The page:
Innovations In Clinical Neuroscience

JAN-FEB 2018

A peer-reviewed, evidence-based journal for clinicians in the field of neuroscience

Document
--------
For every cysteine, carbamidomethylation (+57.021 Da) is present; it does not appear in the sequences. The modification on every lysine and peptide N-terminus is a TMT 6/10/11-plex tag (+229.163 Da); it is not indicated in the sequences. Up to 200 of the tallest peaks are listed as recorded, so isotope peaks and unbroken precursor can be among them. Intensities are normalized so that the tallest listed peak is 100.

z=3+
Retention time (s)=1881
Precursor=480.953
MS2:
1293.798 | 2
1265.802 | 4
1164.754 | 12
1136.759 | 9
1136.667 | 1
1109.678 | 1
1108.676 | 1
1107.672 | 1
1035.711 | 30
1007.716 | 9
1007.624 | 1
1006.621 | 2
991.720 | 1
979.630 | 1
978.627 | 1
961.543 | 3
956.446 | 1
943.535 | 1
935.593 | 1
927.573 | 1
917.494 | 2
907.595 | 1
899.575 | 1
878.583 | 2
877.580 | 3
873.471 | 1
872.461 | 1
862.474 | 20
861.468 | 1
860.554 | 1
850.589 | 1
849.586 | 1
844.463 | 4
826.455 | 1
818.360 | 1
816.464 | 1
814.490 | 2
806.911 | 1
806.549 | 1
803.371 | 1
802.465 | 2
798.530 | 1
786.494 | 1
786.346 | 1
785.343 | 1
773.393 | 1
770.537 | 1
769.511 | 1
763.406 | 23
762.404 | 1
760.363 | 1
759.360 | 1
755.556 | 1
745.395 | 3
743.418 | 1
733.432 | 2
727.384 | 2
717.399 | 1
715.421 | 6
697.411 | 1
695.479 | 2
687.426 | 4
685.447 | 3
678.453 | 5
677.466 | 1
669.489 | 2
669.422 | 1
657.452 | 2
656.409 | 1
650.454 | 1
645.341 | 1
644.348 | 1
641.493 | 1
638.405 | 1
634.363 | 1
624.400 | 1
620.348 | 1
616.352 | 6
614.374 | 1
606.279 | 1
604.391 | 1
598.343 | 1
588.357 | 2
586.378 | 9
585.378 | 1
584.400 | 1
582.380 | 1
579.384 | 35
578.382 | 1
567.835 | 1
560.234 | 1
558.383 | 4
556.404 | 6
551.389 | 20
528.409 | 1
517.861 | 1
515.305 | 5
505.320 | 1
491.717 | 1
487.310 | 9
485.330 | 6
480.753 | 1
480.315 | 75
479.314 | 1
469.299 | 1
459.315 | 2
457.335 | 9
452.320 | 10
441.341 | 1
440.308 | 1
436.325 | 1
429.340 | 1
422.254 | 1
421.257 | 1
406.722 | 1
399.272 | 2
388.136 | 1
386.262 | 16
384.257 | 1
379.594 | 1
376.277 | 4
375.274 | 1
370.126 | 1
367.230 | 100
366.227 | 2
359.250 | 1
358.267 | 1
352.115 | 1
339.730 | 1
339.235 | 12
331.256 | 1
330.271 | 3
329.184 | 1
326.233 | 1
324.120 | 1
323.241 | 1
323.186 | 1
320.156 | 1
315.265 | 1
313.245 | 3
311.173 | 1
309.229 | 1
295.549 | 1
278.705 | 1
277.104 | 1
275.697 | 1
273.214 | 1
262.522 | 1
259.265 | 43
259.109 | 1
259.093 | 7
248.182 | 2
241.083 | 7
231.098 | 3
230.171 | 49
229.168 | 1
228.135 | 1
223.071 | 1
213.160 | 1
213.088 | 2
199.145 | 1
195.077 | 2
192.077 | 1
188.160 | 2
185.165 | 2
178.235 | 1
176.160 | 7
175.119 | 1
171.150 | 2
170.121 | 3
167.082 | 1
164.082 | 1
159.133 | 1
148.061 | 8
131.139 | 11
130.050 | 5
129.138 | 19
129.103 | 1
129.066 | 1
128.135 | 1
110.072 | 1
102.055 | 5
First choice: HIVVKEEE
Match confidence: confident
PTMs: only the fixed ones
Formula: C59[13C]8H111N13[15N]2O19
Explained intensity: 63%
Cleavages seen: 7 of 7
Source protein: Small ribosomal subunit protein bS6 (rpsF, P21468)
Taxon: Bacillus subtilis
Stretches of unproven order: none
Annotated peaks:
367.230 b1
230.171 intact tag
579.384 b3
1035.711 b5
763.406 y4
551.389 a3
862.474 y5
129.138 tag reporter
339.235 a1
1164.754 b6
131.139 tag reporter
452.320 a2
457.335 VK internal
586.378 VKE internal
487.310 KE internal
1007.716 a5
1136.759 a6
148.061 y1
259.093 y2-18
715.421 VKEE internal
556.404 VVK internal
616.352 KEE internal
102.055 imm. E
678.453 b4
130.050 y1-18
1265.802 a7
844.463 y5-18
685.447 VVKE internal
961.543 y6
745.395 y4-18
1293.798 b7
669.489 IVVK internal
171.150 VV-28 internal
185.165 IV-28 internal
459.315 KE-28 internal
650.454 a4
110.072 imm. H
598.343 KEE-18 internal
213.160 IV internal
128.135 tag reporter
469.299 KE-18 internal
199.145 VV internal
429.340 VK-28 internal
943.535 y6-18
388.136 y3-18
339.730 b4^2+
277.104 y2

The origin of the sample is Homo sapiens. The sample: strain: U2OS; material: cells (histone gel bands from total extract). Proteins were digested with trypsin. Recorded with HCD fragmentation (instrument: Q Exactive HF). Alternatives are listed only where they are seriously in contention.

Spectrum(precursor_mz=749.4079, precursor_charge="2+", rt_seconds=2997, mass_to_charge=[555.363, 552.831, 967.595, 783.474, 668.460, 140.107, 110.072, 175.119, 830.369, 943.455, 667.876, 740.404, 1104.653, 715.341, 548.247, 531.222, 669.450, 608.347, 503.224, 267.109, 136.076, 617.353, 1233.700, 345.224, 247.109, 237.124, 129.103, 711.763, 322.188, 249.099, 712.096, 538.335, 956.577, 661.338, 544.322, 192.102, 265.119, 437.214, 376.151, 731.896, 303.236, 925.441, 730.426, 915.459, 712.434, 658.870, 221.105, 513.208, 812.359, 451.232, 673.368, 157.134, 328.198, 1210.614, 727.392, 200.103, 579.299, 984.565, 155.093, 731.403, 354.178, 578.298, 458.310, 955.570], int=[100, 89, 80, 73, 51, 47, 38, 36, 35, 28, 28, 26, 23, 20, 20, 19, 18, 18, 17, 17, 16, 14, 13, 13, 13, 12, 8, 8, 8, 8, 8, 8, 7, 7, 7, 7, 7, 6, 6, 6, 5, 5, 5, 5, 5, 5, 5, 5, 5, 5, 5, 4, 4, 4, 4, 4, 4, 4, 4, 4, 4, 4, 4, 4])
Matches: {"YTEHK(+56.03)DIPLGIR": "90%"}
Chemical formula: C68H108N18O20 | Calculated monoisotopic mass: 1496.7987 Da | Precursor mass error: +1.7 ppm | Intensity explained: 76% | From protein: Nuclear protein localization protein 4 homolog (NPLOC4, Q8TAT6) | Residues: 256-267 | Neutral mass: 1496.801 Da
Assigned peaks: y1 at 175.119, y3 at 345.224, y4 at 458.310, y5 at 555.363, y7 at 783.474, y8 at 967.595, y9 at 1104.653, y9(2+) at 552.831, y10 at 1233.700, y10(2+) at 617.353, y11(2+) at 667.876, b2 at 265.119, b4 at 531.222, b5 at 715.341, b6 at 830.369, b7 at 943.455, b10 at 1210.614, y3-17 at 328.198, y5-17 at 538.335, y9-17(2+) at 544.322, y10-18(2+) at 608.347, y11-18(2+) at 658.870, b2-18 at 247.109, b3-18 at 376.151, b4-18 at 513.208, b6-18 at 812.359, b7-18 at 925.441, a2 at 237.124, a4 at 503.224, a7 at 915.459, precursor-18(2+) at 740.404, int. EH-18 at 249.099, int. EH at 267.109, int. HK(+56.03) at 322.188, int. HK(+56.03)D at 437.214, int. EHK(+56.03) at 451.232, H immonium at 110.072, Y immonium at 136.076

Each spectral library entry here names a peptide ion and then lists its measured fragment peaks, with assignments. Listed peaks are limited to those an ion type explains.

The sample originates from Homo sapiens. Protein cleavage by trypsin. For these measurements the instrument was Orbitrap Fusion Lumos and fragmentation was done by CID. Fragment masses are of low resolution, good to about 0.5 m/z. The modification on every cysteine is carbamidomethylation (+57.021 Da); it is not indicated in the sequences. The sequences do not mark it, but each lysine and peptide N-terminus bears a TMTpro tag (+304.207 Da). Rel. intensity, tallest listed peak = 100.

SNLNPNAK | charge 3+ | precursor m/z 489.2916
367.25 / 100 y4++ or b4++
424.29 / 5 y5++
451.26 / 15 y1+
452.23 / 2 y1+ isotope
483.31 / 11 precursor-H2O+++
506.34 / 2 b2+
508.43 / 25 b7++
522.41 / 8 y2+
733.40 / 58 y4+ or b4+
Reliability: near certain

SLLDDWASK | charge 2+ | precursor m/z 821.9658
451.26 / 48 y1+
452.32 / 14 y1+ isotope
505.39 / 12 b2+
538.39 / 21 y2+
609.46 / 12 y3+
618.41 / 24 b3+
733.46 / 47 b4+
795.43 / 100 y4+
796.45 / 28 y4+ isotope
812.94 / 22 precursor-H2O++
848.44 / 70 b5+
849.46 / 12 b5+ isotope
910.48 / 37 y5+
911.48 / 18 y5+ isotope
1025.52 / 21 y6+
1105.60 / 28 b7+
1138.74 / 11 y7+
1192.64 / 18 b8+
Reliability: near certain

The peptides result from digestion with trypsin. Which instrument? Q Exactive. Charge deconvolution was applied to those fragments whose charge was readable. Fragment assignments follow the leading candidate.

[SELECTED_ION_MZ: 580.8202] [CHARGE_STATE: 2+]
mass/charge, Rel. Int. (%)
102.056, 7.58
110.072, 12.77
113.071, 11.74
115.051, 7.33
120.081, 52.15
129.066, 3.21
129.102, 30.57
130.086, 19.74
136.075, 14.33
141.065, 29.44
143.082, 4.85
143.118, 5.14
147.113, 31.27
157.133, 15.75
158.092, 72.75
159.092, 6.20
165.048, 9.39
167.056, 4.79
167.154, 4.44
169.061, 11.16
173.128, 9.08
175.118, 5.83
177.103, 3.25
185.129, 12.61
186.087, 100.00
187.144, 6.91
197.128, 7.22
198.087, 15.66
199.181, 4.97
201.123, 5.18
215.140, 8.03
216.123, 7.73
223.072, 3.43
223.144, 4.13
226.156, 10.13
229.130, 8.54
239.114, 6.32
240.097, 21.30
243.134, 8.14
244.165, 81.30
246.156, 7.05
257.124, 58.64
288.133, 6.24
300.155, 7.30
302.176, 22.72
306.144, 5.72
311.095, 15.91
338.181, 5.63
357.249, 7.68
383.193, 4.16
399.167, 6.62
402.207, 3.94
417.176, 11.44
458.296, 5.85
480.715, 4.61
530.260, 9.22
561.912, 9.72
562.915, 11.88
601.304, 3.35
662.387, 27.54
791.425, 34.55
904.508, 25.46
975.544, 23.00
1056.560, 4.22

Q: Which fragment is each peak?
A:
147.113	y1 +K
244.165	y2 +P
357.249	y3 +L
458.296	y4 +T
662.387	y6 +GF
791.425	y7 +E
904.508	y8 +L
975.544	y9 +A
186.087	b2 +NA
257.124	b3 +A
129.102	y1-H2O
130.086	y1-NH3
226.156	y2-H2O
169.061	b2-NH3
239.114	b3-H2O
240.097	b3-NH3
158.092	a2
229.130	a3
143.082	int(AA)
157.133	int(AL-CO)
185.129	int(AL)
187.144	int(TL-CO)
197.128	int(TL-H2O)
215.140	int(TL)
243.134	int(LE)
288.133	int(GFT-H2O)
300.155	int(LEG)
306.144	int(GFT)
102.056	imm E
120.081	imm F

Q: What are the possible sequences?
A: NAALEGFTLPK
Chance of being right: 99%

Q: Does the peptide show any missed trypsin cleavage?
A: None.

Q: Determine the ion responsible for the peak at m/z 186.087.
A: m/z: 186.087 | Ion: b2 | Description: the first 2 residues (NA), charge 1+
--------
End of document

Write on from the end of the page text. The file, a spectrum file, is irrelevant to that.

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O R I G I N A L R E S E A R C H 31 ICNS Innovations in Clinical Neuroscience • January–February 2018 • Volume 15 • Number 1–2 visits. Participants were predominantly male (82%) with a mean age of 48 years. Most had longstanding HIV with a mean duration of known infection (by self-report) of 15.5 years (SD=9.4). HIVM had been present for 4.2 (SD=5.4) years on average. HIV was well controlled and undetectable in all patients except for one (in the IVIG group) with a viral load of 896 copies/mL. CD4+ counts ranged from 218 to 850 cells/mm 3 with a mean of 592 (SD=212). Muscle dynamometry . Muscle dynamometry was generally well tolerated by participants, and they were all able to complete all the dynamometry procedures, with the exception of two participants who experienced discomfort with the ankle dorsiflexion related to co-existing peripheral neuropathy. Due to this discomfort, it was necessary to modify the dynamometry procedure for one of these participants, using two attempts to generate maximal force instead of the usual four trials. Overall, the dynamometry showed good test-retest reliability as demonstrated by significant correlation between the CDS obtained at the screening and baseline visits for hip flexion (r=0.86, p=0.001), knee flexion (r=0.85, p=0.001), and ankle dorsiflexion (r=0.71, p=0.015). In addition, the CDSs for each anatomic location were highly correlated with one another (hip flexion and knee flexion: r=0.80, p=0.002; hip flexion and ankle dorsiflexion: r=0.81, p=0.001; knee flexion and ankle dorsiflexion r=0.76, p=0.005). The hip flexion and knee flexion CDS were also associated with the HDMS in the expected direction (r= -0.69, p=0.013 and r= -0.634, p=0.027 respectively) although the ankle dorsiflexion score was not. The hip flexion CDS was also correlated with the two-minute timed walk (r=0.78, p=0.004), and there was a trend for correlation between the two-minute timed walk and knee flexion (r=0.60, p=0.051) and ankle dorsiflexion (r=0.56, p=0.71) CDSs. Examination of the dynamometry results over the course of the study revealed that, in general, proximal lower limb (hip flexion and knee flexion) force increased over time, whereas dorsiflexion force declined slightly. When these data were examined according to group assignment (Table 1), the IVIG group had larger increases in force generated on dynamometry. For example, the IVIG group experienced a 22-percent increase in the HFCDS, whereas the placebo group increase was only three percent. As shown in Figure 1, this effect appeared at Week 2 and was maintained until the end-of- study visit. However, we reiterate that these analyses are merely descriptive, given the small sample size, so we cannot exclude the possibility that any perceived between-group differences occurred purely by chance alone. Adverse events and safety . In terms of safety, the infusions were well tolerated. One participant in the IVIG group developed a mild headache toward the end of the second infusion, which resolved spontaneously without specific treatment. There were no significant changes in the monitoring laboratory parameters. DISCUSSION HIVM is a disabling neurological disorder associated with HIV infection for which there is no known effective treatment. There are open-label data to suggest that IVIG might be effective in improving lower-extremity strength in HIVM, and data from other disorders, such as HTLV-1-associated myelopathy, and pathologic data implicating immune mechanisms in the pathogenesis of HIVM, support IVIG as a rational choice. 9–11 However given the expense and inconvenience of IVIG, it is desirable to have more definitive evidence as to its efficacy in HIVM. Thus, we designed the randomized, placebo-controlled feasibility trial described herein. The main conclusion of our study, which sought to enroll 30 participants but succeeded in enrolling only 12 over the course of four years, is that unfortunately a randomized, placebo-controlled trial of IVIG for HIVM that is large enough to provide data adequate to confidently guide clinical decision making is not feasible, at least not as a single-center study. We were unable to do so from within a large healthcare system in New York City, which services approximately 10,000 HIV-infected adults, and so a costly multicenter approach would likely be necessary for successful recruitment large enough to adequately power an IVIG myelopathy study. We believe that the main causes of this recruitment difficulty TABLE 1. Changes in dynamometry from baseline to end-of-study 1 MUSCLE GROUP TOTAL SAMPLE N=11 IVIG GROUP N=5 PLACEBO GROUP N=6 Hip flexion 8.4 (25.4) 14.0 (32.7) 1.9 (13.4) Knee flexion 11.5 (13.8) 12.4 (14.4) 10.3 (14.5) Ankle dorsiflexion -1.8 (7.81) 1.7 (8.2) -6.0 (5.2) Sum of all three 18.2 (40.9) 28.2 (49.2) 6.2 (28.9) 1 All dynamometry measures are an average of right and left, are in units of pound-force (lbf ), and are expressed as mean (standard deviation). FIGURE 1. Percentage change in hip flexion dynamometry composite score following intravenous immunoglobulin treatment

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